3. Participants were randomly selected into two groups. One group decided how much money to spend on planting trees, the other how many trees to plant. Again, both groups knew that each tree cost $1 to plant.
  4. In a separate experiment, instead of dollars, 38 different undergraduate participants – all pro-CSR – were given company “credits” in determining how many tree plantings to pay for. One credit equaled one dollar. Participants could spend up to 1,0000 credits.
  5. As part of the same experiment, participants were also given a double condition. They were asked to complete either statement: “I want to spend $______ planting ______ trees,” or “I want to plant ______ trees for $______.”
  6. Finally, 38 experienced managers were put through the main experiment but asked to imagine a higher budget (between $100,000 to $300,0000 on tree planting).


  • In the main experiments – involving both undergraduates and professional managers – pro-CSR participants spent significantly more when nudged with the non-financial condition. Pro-CSR managers spent more than non-supportive CSR managers, and significantly more when their choices were framed in terms of the number of trees they chose to plant (non-financial) versus the amount of money they decided to spend (financial/economic).
  • The researchers predicted that pro-CSR managers would spend more because the non-financial frame triggers their pro-social values. However, an alternative view could be that the difference was due to the financial frame suppressing pro-social inclinations, causing them to spend less. To address this concern, participants in the credit condition – one that neutralizes both financial and non-financial triggers – spent far less than they did in the non-financial condition. This lends strong weight to the researchers’ hypothesis that pro-social triggers are activated when the choice is presented as number of trees versus amount of spend (impact vs. money).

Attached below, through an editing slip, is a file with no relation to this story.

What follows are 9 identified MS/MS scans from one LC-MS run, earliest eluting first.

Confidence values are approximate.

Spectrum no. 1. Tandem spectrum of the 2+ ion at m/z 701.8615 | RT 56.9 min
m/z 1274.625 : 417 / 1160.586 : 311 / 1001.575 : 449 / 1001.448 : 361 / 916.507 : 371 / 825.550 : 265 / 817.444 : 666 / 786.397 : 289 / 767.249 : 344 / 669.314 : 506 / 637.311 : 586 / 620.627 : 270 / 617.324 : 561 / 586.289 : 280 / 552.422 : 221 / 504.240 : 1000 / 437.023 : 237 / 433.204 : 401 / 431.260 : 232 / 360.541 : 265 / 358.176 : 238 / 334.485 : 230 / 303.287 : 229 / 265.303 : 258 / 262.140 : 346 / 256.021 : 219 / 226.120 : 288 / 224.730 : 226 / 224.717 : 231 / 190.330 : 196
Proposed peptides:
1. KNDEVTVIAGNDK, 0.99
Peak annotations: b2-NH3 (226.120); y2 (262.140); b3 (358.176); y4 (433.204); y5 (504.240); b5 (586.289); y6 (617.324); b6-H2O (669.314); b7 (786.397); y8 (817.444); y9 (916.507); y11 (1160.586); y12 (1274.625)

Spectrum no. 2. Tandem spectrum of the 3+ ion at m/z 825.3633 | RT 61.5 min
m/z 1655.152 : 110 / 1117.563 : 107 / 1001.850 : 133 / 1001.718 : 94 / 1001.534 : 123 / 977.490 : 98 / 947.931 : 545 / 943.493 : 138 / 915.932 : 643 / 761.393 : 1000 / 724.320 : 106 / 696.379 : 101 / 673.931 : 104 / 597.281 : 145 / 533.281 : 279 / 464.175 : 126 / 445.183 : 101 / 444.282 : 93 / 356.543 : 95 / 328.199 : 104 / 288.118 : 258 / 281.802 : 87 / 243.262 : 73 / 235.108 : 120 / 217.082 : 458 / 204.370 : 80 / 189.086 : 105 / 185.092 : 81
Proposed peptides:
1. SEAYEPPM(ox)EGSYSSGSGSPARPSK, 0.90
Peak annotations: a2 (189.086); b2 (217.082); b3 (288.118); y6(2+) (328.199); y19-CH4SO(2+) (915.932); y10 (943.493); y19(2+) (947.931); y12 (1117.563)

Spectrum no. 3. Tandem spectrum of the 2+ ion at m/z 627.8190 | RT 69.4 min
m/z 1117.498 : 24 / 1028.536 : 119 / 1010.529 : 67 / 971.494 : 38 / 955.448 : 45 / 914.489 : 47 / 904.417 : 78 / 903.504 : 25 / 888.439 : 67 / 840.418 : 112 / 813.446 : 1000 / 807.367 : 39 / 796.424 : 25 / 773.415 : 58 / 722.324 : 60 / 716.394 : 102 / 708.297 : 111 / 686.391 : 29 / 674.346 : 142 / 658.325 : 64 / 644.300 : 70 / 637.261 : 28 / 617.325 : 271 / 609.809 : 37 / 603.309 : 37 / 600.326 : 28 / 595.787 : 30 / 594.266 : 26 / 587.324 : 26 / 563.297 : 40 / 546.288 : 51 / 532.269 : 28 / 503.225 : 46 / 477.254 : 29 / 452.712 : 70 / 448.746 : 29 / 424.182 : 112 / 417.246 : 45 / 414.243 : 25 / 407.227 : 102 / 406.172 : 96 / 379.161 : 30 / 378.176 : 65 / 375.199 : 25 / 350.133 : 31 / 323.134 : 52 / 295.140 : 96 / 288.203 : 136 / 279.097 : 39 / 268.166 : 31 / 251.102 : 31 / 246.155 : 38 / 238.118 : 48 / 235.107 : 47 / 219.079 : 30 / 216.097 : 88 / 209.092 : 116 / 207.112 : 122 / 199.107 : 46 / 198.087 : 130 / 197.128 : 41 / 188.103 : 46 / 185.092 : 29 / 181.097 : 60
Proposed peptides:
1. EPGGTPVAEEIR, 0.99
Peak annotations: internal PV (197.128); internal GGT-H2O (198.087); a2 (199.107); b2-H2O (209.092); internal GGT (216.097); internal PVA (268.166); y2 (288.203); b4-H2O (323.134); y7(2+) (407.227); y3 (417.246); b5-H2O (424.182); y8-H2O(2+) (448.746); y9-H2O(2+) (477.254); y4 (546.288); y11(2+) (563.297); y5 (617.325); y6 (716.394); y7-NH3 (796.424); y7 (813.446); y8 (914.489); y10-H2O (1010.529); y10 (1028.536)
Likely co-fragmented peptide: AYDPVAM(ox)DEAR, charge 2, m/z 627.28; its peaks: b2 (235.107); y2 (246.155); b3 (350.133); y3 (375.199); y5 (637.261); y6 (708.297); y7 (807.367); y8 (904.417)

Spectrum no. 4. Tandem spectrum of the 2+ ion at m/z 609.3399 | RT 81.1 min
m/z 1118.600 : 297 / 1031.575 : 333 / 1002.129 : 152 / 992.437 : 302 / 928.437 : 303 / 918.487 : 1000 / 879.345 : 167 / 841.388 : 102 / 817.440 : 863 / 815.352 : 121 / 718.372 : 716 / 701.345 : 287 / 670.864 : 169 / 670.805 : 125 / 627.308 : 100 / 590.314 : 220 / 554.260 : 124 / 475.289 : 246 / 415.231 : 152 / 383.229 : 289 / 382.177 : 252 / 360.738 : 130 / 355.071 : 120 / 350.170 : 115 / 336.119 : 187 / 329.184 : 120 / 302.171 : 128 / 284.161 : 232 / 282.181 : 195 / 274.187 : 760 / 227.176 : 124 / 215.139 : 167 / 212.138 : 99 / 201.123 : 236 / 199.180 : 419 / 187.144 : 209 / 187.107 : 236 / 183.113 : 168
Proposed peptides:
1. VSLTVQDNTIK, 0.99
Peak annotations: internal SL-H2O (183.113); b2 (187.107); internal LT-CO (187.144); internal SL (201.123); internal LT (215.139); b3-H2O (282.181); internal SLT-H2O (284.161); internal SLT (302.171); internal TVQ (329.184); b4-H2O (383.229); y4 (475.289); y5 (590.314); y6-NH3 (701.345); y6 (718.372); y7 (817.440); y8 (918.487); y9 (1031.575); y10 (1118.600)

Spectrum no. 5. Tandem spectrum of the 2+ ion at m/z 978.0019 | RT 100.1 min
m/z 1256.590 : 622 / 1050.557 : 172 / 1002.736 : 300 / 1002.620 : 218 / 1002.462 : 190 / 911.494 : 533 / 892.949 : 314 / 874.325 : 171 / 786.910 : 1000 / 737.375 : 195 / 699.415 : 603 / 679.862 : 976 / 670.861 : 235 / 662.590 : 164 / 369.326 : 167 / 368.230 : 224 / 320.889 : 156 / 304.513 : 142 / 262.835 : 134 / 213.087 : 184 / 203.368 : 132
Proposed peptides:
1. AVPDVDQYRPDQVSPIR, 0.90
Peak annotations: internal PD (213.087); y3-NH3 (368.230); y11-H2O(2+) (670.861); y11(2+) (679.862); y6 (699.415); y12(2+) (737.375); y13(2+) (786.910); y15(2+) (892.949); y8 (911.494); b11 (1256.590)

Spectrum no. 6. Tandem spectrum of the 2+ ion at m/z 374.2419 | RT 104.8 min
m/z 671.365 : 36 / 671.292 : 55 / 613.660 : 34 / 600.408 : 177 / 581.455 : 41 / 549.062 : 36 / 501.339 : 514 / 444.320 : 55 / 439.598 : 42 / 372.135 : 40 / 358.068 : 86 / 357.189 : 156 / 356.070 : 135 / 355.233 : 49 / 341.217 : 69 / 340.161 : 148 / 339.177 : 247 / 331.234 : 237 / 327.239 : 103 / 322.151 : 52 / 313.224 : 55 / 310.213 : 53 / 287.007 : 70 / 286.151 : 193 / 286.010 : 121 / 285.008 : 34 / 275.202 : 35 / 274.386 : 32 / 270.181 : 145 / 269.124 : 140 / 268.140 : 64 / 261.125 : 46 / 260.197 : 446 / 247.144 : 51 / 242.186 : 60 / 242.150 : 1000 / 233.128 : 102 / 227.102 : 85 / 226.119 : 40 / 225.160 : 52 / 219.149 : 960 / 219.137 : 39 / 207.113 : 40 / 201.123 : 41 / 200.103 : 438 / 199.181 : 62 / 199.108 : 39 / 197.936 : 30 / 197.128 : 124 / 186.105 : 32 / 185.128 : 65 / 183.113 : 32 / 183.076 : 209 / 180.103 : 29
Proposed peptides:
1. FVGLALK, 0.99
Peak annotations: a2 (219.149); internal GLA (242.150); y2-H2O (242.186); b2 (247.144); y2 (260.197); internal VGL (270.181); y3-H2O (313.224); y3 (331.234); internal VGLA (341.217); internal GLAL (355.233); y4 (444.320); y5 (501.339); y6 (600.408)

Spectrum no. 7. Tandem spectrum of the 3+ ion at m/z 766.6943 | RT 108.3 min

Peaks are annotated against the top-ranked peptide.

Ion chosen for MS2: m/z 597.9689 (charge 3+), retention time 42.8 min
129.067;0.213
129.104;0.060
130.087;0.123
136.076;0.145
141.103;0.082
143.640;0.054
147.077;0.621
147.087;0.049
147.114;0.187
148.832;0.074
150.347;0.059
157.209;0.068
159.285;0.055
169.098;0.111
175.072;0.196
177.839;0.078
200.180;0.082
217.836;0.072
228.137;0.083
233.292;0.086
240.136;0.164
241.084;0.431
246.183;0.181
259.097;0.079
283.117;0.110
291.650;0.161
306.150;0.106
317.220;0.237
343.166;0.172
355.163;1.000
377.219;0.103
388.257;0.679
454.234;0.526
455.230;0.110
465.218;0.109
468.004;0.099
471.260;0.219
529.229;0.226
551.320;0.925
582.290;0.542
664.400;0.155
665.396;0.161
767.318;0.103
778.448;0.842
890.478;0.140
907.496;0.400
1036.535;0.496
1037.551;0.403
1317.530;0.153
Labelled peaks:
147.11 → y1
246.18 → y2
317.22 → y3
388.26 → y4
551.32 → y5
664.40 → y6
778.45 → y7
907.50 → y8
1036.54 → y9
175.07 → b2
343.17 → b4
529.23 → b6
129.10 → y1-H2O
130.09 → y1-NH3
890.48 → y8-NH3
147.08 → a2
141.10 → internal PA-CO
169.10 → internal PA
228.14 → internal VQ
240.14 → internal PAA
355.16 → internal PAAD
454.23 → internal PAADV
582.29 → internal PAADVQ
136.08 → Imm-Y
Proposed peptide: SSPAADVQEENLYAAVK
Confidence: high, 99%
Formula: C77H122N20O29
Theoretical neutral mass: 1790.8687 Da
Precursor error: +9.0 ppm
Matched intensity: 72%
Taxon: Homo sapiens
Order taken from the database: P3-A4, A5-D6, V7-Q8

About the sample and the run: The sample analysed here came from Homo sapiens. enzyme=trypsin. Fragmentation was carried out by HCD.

• In work settings, managers would most likely consider both quantity and price. That is, they would think along the lines of how many trees they can get planted at what cost. Remarkably, when pro-CSR participants are asked to make a choice: “I want to plant ______ trees for $______” vs. “I want to spend $______ planting ______ trees,” the difference between the non-financial and financial frames holds. This too lends tremendous support to the researchers’ hypotheses (Figure 1 provides a stark illustration).

Trees planted out of potential 1000. Four points on chart. 1) How many trees would you like to plant? 713 2) How many credits would you like to spend planting trees? 593 3) How many dollars would you like to spend planting trees? 545 4) How many trees would you like to plant for how many dollars? 711

Figure 1. Number of trees planted by pro-CSR managers by condition

Key Takeaways

  • Even when spending on CSR reduces their compensation, managers who support CSR spend considerably more on CSR than managers who do not support CSR. More surprisingly, pro-CSR managers can be easily nudged to spend more than they would otherwise simply by framing their choices to emphasize the impact of their contribution vs. the cost.
  • Firms that decentralize CSR spending and that aim to increase spending on CSR activities should first hire candidates who believe strongly in CSR and then frame CSR spending choices to emphasize impact.

Questions about the research? Please contact Dr. Adam Vitalis at avitalis@uwaterloo.ca or Dr. Xi Jason Kuang at jason.kuang@scheller.gatech.edu.